Large employers are increasingly worried about pharmacy spend, especially amid rising popularity of GLP-1 medications for weight loss, according to a new survey conducted by the Business Group on Health.
“The road ahead for prescription drug and pharmacy looks quite daunting,” said Ellen Kelsay, president and CEO of the BGH, during a press briefing on Tuesday.
The BGH, a nonprofit that represents large employers, surveyed more than 150 large employers in the U.S. between June and July that together cover more than 19 million people.
Growing spending on medications is expected to be a major driver of future health costs, along with increasing mental health issues and incidences of conditions like cancer among their workforces.
According to the survey, employers expect healthcare trend to increase 6% in 2023 and 2024 after plan design changes — higher than typical forecasts from prior years — in part due to rising pharmacy spend.
The median percentage of healthcare dollars spent on pharmacy increased from 21% in 2021 to 24% in 2022.
“Clearly, we’re heading in the wrong direction,” Kelsay said. “This is suggesting that virtually all of the market trend and increase in trend is coming largely from drug costs.”
Rising prescription drug costs are a leading concern for large employers, according to the survey.
Of large employers, 92% said they’re concerned about high-cost drugs in the pipeline, and 91% are concerned about pharmacy cost trend overall.
Those high-cost drugs include GLP-1s, drugs historically used for diabetes management that are increasingly being used to help consumers lose weight.
Nearly all employers cover GLP-1s for diabetes, but employers are split over whether to cover the drugs for weight loss, partially due to concerns about off-label usage, the BGH found.
Forty-six percent of large employers covered the drugs for weight loss in 2023, another 3% plan to add coverage in 2024 and 13% are considering adding them for the 2025 or 2026 plan years.
Those that have approved GLP-1s commonly require the medication to be indicated and approved for weight loss purposes and paired with lifestyle modification program. Patients also generally need to have a body mass index of equal or greater to 30, or a BMI of equal or greater than 27 with a comorbidity.
Some insurers have pulled back on coverage for GLP-1s as demand soars, which could hamper access for those who need the medications, experts say.
Large employers are continuing to deploy a range of tactics to manage drug costs, including prior authorization, step therapy and limiting the initial supply of new medication, according to Kelsay.
Employers are also looking to revamp arrangements with their pharmacy benefit managers, the middlemen that manage prescription drug benefits on behalf of payers.
Survey respondents said they plan to hold partnerships and vendors accountable for better value and transparency in results, pricing and contractual terms. Almost three-fourths of employers said they’re prioritizing requirements for more transparency in PBM pricing and contracting.
Some employers indicated they plan to assess the market for more transparent PBM alternatives in the next few years. Some payers have already taken steps in this direction. Earlier this month, nonprofit payer Blue Shield of California announced it was eschewing major PBM CVS Caremark in favor of a nontraditional pharmacy benefits arrangement with multiple vendors.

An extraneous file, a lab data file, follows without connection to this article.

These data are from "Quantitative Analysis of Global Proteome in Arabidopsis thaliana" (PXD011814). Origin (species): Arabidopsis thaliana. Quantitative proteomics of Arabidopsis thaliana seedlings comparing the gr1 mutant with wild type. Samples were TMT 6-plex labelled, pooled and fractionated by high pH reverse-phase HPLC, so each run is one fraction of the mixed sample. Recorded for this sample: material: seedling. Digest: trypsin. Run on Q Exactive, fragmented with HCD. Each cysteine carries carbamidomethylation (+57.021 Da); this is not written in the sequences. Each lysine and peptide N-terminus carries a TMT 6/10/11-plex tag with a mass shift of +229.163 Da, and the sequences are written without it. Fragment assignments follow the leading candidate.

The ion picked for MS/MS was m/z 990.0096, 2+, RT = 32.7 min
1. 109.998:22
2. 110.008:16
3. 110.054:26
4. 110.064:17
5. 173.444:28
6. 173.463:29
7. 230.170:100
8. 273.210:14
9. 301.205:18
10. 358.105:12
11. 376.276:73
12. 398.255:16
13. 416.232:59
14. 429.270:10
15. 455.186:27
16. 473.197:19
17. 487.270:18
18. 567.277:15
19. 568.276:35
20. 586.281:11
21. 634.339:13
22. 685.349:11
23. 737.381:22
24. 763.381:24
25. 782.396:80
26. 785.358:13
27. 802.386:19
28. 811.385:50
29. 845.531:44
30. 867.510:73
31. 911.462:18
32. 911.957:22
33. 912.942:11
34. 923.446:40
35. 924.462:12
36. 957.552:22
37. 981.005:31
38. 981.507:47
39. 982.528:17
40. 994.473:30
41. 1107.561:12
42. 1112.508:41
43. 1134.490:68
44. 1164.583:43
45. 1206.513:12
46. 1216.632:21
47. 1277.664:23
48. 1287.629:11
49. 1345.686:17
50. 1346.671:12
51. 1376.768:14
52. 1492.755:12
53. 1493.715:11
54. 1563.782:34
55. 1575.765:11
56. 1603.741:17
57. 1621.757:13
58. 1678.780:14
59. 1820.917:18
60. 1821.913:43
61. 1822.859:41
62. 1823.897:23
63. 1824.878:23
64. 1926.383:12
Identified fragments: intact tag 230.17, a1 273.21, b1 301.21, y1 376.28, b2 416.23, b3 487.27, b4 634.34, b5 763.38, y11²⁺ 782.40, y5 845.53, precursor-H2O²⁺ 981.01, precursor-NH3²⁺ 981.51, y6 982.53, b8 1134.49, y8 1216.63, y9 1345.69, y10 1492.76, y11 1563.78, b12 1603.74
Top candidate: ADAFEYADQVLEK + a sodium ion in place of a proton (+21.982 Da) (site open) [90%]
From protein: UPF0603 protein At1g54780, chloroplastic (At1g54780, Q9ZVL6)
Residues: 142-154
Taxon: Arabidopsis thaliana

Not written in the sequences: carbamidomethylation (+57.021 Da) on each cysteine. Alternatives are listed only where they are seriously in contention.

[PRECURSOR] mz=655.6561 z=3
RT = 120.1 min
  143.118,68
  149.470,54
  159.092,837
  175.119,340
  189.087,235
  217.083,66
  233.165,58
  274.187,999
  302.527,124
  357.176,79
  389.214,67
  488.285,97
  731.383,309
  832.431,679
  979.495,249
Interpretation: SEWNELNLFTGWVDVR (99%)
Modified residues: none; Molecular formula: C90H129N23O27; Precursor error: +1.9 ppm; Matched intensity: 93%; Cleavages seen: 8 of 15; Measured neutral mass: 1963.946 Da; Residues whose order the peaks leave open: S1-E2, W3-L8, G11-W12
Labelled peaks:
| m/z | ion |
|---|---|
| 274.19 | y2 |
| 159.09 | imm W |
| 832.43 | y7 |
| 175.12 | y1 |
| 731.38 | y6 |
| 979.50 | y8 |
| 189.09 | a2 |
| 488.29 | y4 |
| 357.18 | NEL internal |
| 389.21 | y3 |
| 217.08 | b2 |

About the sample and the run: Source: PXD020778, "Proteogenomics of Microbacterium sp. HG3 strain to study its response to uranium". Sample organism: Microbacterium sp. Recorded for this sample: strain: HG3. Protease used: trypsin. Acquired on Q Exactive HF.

“We’re seeing more increased appetite and interest around transparency of PBMs,” Kelsay said.
Mental and virtual health
More than three-fourths of large employers have seen an increase in their workforces’ mental health needs this year, the BGH found.
Of large employers, 77% reported an increase in mental health needs like depression, anxiety and substance use disorder, representing a 33 percentage-point increase over last year. Another 16% anticipate an increase in mental health needs in the future.
“Mental health really stuck out as a key focus area for our members,” said Brenna Shebel, vice president of the BGH, during the press briefing.
Employers cited the increase in mental health challenges as the most significant lasting impact of the COVID-19 pandemic, and said they plan to increase access to mental health services.
Sixty-three percent of employers said they plan to work with their health plan and other vendors to expand mental health networks in 2024, up from 47% for the 2023 plan year.
Meanwhile, roughly three-fourths of employers plan to offer no or low-cost virtual counseling through telemental health for the 2024 plan year.
Many telehealth companies have doubled down on their mental health solutions, which have seen sustained demand even as the volume of other digitally delivered healthcare services eased post-COVID.
To that point, employers in the BGH survey were less inclined to see virtual care as transformative compared to prior years. Large employers were particularly concerned about the lack of care coordination between virtual and in-person providers and a lack of integration between disparate digital health tools.
Still, in 2021, 85% of employers said virtual health would impact overall delivery. That fell to 64% in 2023’s survey.
The drop is potentially a result of “more years of experience with virtual health and tempering of expectations of what virtual health is capable of,” Shebel said, noting that virtual health solutions that don’t work together and with in-person providers will “eventually be phased out by employers.”